Chris Anderson Doesn’t Get WordPress

Filed as News on June 22, 2009 9:30 pm

I’m a big fan of Chris Anderson, the Wired editor and The Long Tail author. His most recent book is Free!, due anytime soon (for free in some versions, paid in others), and it is all about content online. I especially like his thoughts on freemium, free+premium that is, being what Flickr does with paid pro accounts that more or less makes the service free for non-paying users.

But he doesn’t get WordPress. At least not if this tip sent to WordPress developer Mark Jaquith is true.

The following snippet is supposed to be from the book Free!:

2. Feature limited (Basic version free, more sophisticated version paid. This is the WordPress model.)

  • Upside: Best way to maximize reach. When customers convert to paid, they’re doing it for the right reason (they understand the value of what they’re paying for) and are likely to be more loyal and less price sensitive.
  • Downside: Need to create two versions of the product. If you put too many features in the free version, not enough people will convert. If you put too few, not enough will use it long enough to convert.

This is dead wrong. There is no limited free WordPress model, the one you download from is the full real deal.

My guess is that Anderson really is talking about, and the fact that you can get a free account there and then buy additional services, but he phrases this extremely poorly if that is the case.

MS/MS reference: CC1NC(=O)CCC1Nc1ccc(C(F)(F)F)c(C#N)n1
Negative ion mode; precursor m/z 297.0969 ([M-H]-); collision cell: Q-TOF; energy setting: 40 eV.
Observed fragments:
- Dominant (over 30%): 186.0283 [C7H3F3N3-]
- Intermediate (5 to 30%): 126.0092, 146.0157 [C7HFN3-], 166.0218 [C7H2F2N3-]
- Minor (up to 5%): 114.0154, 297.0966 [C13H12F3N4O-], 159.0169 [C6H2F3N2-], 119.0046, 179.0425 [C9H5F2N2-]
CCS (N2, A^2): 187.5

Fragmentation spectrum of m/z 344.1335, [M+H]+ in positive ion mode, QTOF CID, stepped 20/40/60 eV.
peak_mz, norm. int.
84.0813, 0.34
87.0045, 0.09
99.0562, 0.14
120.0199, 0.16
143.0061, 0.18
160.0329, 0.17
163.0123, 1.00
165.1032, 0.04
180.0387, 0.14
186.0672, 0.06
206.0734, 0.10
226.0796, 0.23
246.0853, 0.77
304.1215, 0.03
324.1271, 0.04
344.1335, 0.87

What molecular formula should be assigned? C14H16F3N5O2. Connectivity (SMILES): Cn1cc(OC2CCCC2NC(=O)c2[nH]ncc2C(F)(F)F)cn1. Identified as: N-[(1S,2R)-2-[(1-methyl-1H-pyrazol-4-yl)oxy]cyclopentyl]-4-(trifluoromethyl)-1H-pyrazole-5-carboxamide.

Hopefully Anderson will be able to fix this before the dead trees version of the book is rolled out.

See Mark’s post for more thoughts on this.

Tags: , , , ,

This post was written by

You can visit the for a short bio, more posts, and other information about the author.

Submissions & Subscriptions

Submit the post to Reddit, StumbleUpon, Digg or

Did you like it? Then subscribe to our RSS feed!

  1. By mp posted on June 24, 2009 at 12:00 am
    Want an avatar? Get a gravatar! • You can link to this comment

    Yes, he’s definitely talking about Should have been more clearly stated.


  2. Chris Anderson’s Free! Borrows From Wikipedia | The Blog HeraldJune 24, 2009 at 3:04 pm

    Your words are your own, so be nice and helpful if you can. If this is the first time you're posting a comment, it might go into moderation. Don't worry, it's not lost, so there's no need to repost it! We accept clean XHTML in comments, but don't overdo it please.